A brilliant day today where I saw lots of people close to my heart who I hadn't seen since before the 'event'. Thanks so much to everyone who came - it was brilliant to see you, sorry I couldn't speak very well or even have a decent conversation with some of you due to the colds but all the same it was lovely.

For those few people not in Cambridge today, some of my old friends from Norfolk came to Cambridge for lunch and a meet-up - something that had been arranged before the transplant. It was great that I was well enough to join everyone for a (freezing) walk along the river Cam.

Then I returned home and Vicky's sister Chloe had come to stay the night. Finally, Jonathan Bell, one of my oldest friends, popped by for tea on his way up to Norfolk. It was great to see him and catch up.

Obviously fairly shattered now but happy.

I thought I'd count up the actual number of pills I take in a day. Obviously this is skewed slightly by the fact that I have to take up to 13 of the Creon enzyme pills with each meal, but the grand total, assuming 12 Creon / meal is: 78!!

Friday, 20 November 2009

Number 1 (or is it 2?)

Try searching for 'lung transplant blog' on Google! On google.co.uk I come out as number 1, on .com as #2. Wow. Thanks for all your interest!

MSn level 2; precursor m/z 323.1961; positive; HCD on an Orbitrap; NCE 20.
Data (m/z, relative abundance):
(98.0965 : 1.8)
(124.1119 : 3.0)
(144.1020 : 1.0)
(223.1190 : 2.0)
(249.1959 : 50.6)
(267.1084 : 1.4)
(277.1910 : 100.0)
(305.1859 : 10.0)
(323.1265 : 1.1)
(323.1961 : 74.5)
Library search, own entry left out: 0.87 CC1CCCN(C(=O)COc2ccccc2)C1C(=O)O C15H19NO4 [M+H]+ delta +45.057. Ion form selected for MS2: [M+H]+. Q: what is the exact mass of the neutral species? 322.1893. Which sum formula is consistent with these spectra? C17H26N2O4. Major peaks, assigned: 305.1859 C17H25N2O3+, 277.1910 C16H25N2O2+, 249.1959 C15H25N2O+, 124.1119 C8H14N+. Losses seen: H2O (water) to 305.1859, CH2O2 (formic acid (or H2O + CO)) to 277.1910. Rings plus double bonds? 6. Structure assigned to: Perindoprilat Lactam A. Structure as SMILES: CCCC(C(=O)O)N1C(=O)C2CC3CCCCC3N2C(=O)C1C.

The pills


I had a comment on my last post from Mitch, in the US, who is about a month ahead of me in his CF/Tx experience. Hi Mitch and welcome to the blog!

In a blatant copycat move, having read Mitch's recent posts, I'm uploading a photo of my pills. The eagle eyed among you might be able to make out or guess the branding of the tray on which the drugs sit - Marlboro - ah the irony!

As you can see there are just a few different meds. At last count it was 20, but there is one more I need to add in when I feel my stomach is sufficiently settled to take it, because it tends to interfere in that area.

So, for the nerds, here's the list:

Neoral (cyclosporin): Immunosupression. Huge pills. Taste very bad, give me the shakes.
Cellcept (Mycophenolate): Immunosupression. Take with food as give you diarrhoea.
Prednisilone: Immunosupression, steroid. Make face puff up, give you osteoporosis. Nasty yet very effective drug. Used to counter bouts of rejection by giving high dose IV version. Will taper off and hopefully eventually stop this drug.
Alenronic Acid: This is an anti-osteoporosis tablet that is needed when you're taking prednisilone.
Omeprazole: Antactid to try and control acid reflux
Paracetamol: 2 tablets, 4 times a day. Essential!
Tramadol: Opiate pain killer - mainly just using overnight now
Itraconozole: Anti-fungal medication that will stop in a few weeks. I think this is against Aspergillus which is a fungus that can colonise the lungs, so they use this to avoid getting it in the first few weeks where things are very susceptible.